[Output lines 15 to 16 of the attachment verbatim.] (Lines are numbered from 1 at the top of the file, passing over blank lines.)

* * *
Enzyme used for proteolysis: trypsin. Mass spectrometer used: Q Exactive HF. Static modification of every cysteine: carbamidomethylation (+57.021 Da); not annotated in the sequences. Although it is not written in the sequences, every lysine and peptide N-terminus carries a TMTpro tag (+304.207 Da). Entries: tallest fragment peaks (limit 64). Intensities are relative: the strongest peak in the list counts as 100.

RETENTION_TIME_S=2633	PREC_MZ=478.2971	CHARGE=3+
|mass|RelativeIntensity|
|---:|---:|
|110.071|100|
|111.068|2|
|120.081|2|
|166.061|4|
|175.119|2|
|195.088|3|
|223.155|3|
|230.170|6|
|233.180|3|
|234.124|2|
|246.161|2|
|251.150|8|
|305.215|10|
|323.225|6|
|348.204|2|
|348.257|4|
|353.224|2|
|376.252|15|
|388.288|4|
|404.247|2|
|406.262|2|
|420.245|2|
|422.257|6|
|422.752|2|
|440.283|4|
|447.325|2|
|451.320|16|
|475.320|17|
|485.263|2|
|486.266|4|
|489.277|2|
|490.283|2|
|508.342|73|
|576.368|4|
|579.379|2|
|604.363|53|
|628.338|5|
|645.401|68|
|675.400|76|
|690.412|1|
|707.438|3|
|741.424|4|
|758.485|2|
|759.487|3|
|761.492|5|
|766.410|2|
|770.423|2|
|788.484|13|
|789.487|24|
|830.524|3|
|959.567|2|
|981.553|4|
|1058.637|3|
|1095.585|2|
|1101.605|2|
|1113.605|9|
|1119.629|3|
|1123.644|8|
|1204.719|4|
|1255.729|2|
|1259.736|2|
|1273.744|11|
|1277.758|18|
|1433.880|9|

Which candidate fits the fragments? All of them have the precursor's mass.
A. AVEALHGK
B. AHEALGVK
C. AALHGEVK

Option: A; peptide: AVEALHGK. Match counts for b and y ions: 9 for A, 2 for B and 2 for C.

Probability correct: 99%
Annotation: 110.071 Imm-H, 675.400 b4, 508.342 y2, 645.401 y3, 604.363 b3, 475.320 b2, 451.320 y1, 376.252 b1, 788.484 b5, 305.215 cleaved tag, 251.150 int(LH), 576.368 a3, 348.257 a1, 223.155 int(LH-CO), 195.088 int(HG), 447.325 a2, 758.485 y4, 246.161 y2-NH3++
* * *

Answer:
|246.161|2|
|251.150|8|